Test question marked wrong, even after going to office hours, but I may be right?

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Homework Statement


Suppose f is a smooth function of x and y, and at the point (1,1), [itex]\partial[/itex]f/[itex]\partial[/itex]x = 1, [itex]\partial[/itex]f/[itex]\partial[/itex]y = -1.

Find the unit vector u such that Duf(1,1) = 0

Homework Equations


Duf(1,1) = [itex]\nabla[/itex]f(1,1) * u = 0


The Attempt at a Solution



My answer was merely u= k, which is the unit vector k of course (I don't know how to put the symbol on this. Work it out, I don't see how it is wrong. I will tell you why they said that I was wrong, and I will give my argument after an answer or two.
 

Answers and Replies

  • #2
ehild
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f(x,y) is defined in the (x,y) plane. The problem asked a vector u also in the plane.

ehild
 
  • #3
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Okay, but that doesn't make any sense to me. Why would a function of x and y, or f(x,y), only be defined in the x y plane? If you had a function such as f(x,y) = (1/2)x^2 - (1/2)y^2, that wouldn't just be defined in the x,y plane, and the partial derivatives at (1,1) are still 1 and -1 respectively.

Analogously, if you had a function of x, you wouldn't say that you have a function that is only defined in terms of the x axis.

Edit: okay, I made a slight boo-boo in terminology. I do admit that. I meant, as stated below, to say what the graph looked like, which I expressed in a colloquial (and technically wrong) manner.
 
Last edited:
  • #4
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"Defined in the x-y plane" refers to the domain of the function, not what the graph looks like, which requires three dimensions.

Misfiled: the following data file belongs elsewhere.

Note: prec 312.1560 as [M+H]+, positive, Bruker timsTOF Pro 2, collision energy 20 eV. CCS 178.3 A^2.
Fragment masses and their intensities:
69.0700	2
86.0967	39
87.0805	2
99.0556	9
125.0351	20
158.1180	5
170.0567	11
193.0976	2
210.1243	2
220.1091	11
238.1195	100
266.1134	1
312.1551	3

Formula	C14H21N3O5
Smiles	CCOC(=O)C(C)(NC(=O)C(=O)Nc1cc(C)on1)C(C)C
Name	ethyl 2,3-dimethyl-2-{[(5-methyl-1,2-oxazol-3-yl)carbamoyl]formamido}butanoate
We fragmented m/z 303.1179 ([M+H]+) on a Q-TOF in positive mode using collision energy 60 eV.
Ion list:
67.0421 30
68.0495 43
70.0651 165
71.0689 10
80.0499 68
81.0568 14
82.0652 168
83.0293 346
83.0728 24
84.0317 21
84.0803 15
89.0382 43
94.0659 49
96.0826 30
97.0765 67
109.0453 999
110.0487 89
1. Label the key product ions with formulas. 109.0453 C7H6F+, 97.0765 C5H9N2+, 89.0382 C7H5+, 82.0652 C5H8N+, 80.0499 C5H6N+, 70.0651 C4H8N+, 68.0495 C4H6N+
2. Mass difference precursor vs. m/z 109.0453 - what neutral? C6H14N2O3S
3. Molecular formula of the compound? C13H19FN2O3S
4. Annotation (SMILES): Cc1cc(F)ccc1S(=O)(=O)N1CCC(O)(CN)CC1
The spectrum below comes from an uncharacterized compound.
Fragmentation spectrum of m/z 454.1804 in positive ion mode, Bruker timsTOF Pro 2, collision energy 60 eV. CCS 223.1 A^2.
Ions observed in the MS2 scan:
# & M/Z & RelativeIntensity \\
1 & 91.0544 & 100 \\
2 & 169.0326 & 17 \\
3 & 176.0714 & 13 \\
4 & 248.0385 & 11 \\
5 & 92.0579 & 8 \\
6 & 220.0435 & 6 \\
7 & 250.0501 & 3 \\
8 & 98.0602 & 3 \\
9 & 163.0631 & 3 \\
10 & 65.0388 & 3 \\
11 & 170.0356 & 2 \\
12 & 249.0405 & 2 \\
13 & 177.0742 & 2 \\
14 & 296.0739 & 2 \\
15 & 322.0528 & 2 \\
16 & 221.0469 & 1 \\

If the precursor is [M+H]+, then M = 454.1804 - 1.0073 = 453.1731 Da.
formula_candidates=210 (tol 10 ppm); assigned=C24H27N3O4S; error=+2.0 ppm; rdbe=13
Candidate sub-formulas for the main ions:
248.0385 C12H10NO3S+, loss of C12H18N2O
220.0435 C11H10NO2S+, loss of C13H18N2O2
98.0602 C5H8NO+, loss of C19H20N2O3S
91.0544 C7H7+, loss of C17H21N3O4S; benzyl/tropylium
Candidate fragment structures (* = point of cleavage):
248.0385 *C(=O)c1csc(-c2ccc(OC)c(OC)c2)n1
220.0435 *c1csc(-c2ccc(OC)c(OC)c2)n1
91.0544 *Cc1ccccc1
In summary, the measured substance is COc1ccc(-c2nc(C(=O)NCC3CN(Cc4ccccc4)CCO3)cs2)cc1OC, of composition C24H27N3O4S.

• #5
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Okay, I understand, but still: why is my answer wrong? The derivative in this direction 0, so how exactly was I supposed to know that my answer had to lie in the xy plane? I know that the gradient vectors would lie in the xy plane, but you can have something that lies in space that is perpendicular to these gradient vectors. What in the problem made this clear?
 
  • #6
HallsofIvy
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The problem said "f is a smooth function of x and y, and at the point (1,1)". You can't just arbitrarily add more dimensions. Why not give a fourth or fifth dimension?
 
  • #7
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I see what you are saying, but I interpreted (1,1) as x = 1, y = 1 for the function (though it says point). If it is a function of two variables, you would have a point (x, y, f(x,y)) not just (x,y), right? Otherwise, it wouldn't be a function of two variables, but a relation.

I hope I'm not going insane... does anyone else see the problem that I am having?

Edit: I am starting to see why I am wrong, but no one has been able to provide me with any insight that I didn't already have/has already been repeated to me for this problem. I didn't arbitrarily add another dimension to the problem; I did it because I took the cross product of the gradient vector and the vector at point (1,1) due to its underlying geometric significance (each respective component is perpendicular to its cross product).

My question boils down to this: If you have a function of two variable f(x,y) , why is the direction ( u )of the directional derivative restricted to the xy plane (2 dimensions) if the function itself can be graphed in 3 dimensions?
 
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  • #8
vela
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The directional derivative is defined as
[tex]D_\vec{u} f(\vec{x}) = \lim_{h \to 0} \frac{f(\vec{x}+h\vec{u})-f(\vec{x})}{h}[/tex]In this problem, the domain of f is the xy-plane, so [itex]\vec{x}+h\vec{u}[/itex] has to lie in the xy-plane. That means, in particular, [itex]\vec{u}[/itex] has to also lie in the xy-plane.
 
  • #9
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Okay, finally! Thank you. I guess that's what I get for abandoning the limit definition of the directional derivative in favor of the dot product.
 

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